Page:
have marks on at least 80% of your pages, give yourself ten points.
- If you
have marks on at least 50-79% of your pages, give yourself five points.
- If you
have marks on less than 50% of your pages, your characters are spending too
much time thinking, traveling from place to place, and drinking tea and
coffee. No points.
Why does it matter?
you write out, quickly and clearly, why this story matters, and to whom it
matters? Are your reasons convincing? Do you care about them? Will anyone
else? If you could write out reasons, and they mattered, either to you or to
anyone else, ten points.
- If you
had a hard time with this, but you finally came up with something, and you
think with a bit of work the story could matter to someone, five points.
- If you
had no reasons why the story might matter, either to you or to anyone else,
or if the only reason you could come up with was that it would make you some
bucks if it sold, zero points.
What do you love?
there sections that, even though you're frustrated with the material,
absolutely sing for you? Are there places where you can read through it and
catch a taste of magic, a promise of wonder, something that makes you yearn
to know what happens next? Ten points.
there things about it that you like, characters that you care about even if
you're not sure what to do with them, images or scenes that seem, if not
compelling, at least pretty close? Five points.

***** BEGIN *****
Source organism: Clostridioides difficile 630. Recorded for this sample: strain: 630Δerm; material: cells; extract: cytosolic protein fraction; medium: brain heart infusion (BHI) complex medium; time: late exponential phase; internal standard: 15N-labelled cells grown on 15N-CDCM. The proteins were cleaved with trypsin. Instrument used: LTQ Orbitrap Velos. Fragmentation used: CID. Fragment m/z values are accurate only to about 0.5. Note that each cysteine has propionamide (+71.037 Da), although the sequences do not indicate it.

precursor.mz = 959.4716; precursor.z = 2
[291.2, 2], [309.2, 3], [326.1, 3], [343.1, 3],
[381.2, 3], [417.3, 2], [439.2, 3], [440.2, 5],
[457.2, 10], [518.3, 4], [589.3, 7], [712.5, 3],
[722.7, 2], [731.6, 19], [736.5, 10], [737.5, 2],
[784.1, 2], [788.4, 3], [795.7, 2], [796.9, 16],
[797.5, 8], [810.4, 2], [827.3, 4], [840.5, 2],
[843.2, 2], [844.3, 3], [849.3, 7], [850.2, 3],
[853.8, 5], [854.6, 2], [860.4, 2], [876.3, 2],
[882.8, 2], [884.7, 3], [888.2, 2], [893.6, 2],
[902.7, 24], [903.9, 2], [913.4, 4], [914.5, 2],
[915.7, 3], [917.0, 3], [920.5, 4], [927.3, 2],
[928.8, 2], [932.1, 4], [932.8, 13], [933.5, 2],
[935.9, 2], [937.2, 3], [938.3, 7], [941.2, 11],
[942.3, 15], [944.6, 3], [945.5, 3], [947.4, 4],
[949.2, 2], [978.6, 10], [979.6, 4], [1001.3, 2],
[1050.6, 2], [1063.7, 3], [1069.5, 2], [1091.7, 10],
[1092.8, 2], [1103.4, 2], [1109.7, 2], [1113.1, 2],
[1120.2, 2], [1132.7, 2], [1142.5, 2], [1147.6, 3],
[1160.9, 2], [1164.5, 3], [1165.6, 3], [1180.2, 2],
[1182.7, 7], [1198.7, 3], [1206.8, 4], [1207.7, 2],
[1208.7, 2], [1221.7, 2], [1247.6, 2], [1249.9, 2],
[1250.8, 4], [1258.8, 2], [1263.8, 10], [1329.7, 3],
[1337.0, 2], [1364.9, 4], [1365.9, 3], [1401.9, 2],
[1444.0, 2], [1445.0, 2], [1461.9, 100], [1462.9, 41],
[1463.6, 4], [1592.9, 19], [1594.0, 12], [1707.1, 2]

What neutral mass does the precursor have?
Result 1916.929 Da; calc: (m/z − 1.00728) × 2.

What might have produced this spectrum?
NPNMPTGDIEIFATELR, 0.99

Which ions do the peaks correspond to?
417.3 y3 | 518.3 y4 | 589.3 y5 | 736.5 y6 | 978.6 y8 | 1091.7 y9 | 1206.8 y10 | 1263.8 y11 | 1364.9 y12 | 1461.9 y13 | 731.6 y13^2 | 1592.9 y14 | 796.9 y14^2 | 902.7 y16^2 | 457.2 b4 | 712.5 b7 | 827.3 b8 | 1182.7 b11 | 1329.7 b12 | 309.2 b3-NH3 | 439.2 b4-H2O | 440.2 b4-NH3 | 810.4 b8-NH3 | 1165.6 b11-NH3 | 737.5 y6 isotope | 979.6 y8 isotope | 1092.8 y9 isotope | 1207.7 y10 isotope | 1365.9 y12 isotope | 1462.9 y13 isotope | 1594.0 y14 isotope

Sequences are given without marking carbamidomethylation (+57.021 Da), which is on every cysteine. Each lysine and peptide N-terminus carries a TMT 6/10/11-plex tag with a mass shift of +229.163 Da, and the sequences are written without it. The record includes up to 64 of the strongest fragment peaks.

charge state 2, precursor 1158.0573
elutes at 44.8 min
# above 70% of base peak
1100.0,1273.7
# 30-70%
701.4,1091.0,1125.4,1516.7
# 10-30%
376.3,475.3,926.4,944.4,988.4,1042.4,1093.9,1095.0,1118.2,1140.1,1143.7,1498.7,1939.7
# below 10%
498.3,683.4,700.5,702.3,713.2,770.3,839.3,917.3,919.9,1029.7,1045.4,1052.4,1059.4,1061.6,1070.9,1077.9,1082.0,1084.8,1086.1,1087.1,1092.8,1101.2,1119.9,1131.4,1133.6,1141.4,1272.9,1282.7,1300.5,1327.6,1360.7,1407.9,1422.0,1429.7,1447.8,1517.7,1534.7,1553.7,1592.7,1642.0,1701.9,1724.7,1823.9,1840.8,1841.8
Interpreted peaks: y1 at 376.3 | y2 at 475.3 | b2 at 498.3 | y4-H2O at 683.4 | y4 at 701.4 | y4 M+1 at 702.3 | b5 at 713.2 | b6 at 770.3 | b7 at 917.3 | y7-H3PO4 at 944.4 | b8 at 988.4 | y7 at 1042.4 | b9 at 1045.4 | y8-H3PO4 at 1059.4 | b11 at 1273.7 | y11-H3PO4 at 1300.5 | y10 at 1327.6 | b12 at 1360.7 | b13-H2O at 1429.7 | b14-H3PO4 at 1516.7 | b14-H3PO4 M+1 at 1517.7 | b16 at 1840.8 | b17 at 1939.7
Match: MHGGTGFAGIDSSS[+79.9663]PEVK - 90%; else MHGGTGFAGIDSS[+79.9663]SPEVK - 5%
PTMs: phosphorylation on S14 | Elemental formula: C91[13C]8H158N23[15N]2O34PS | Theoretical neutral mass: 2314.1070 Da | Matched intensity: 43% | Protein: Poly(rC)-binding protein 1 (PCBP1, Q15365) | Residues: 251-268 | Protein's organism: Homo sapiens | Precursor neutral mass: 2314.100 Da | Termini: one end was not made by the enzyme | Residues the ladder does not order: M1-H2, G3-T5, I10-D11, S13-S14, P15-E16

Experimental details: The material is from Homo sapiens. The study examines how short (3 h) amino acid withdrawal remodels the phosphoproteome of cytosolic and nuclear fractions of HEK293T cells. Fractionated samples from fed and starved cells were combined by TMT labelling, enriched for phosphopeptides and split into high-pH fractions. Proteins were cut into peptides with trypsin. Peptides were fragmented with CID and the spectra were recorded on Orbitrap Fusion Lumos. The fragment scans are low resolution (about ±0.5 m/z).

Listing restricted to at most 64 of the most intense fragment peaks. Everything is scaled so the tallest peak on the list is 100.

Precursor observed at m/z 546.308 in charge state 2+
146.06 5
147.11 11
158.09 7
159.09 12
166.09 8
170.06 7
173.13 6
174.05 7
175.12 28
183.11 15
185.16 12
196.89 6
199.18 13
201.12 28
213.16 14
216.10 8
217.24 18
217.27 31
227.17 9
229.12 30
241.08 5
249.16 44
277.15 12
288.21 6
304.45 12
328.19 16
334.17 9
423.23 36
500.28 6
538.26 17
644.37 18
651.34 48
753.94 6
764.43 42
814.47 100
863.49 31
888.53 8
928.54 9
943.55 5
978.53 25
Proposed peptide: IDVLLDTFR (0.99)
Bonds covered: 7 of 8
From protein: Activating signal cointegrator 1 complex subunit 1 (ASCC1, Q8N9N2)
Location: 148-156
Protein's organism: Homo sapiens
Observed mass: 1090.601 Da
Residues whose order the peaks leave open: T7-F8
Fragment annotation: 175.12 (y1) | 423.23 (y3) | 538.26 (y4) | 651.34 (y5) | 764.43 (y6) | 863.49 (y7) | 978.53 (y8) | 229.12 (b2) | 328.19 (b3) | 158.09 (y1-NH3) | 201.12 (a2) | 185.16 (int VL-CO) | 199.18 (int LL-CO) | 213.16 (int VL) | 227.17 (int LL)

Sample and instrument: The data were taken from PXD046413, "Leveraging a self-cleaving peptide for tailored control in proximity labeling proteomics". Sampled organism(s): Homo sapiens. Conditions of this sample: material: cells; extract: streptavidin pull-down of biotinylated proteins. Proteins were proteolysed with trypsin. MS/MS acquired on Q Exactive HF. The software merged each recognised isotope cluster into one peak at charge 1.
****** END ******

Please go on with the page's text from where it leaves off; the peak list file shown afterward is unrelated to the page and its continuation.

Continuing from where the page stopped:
that you love, nothing that you like, nothing that makes you want to go on?
right -- that's the whole thing. Add up your points. Let's go over the final
40-60 points -- Let It Live
tired, you're frustrated, you've put a lot of yourself into the story, and you
are too close to the material. Back away from it for a while if you need to, but
have faith that you have at least the bones of something that, with revision, is
going to be worth your time. It might not even need much revision.
20-39 points -- Bury It
it in a drawer, or slip it into your "I'll Get Back to This" file on
your hard drive. Let it sit. If it starts to call to you and you start having
dreams about how you could really bring the thing to life, go for it. Resurrect
it, rework it, and be glad that you saved it. If you never manage to get back to
it, you haven't lost anything but a few kilobytes of hard drive space or a few
square inches in a drawer.
points -- Burn It
really. Burn it. You are flailing at a dead horse, and if you keep up, you'll
manage to burn yourself out on writing over something that isn't worth your
time, your passion, your hopes, your effort. Watch it go up in flames, sing,
"I'm Free, I'm Free, You Miserable Monster!" and move on to something
that isn't eating you alive. (You can still keep a back-up copy on your hard
drive, if you want, but file it under "Toxic Tales of Pain and Woe"
and then just don't go there.)
a project loose is hard. You've already put work and blood and sweat and hope
into it, and walking away is admitting defeat. But, honestly, sometimes you do
lose one and not even endless rewriting will bring it to life. Writing is like
everything else -- sometimes doctors lose patients and sometimes marriages crash
and burn and sometimes businesses fail... It's a part of life. Learning to tell
a dead story from one that can be patched up and sent out into the world is a
critical writing skill. Without it, you can lose yourself and your writing
forever to one bad book that just won't let go.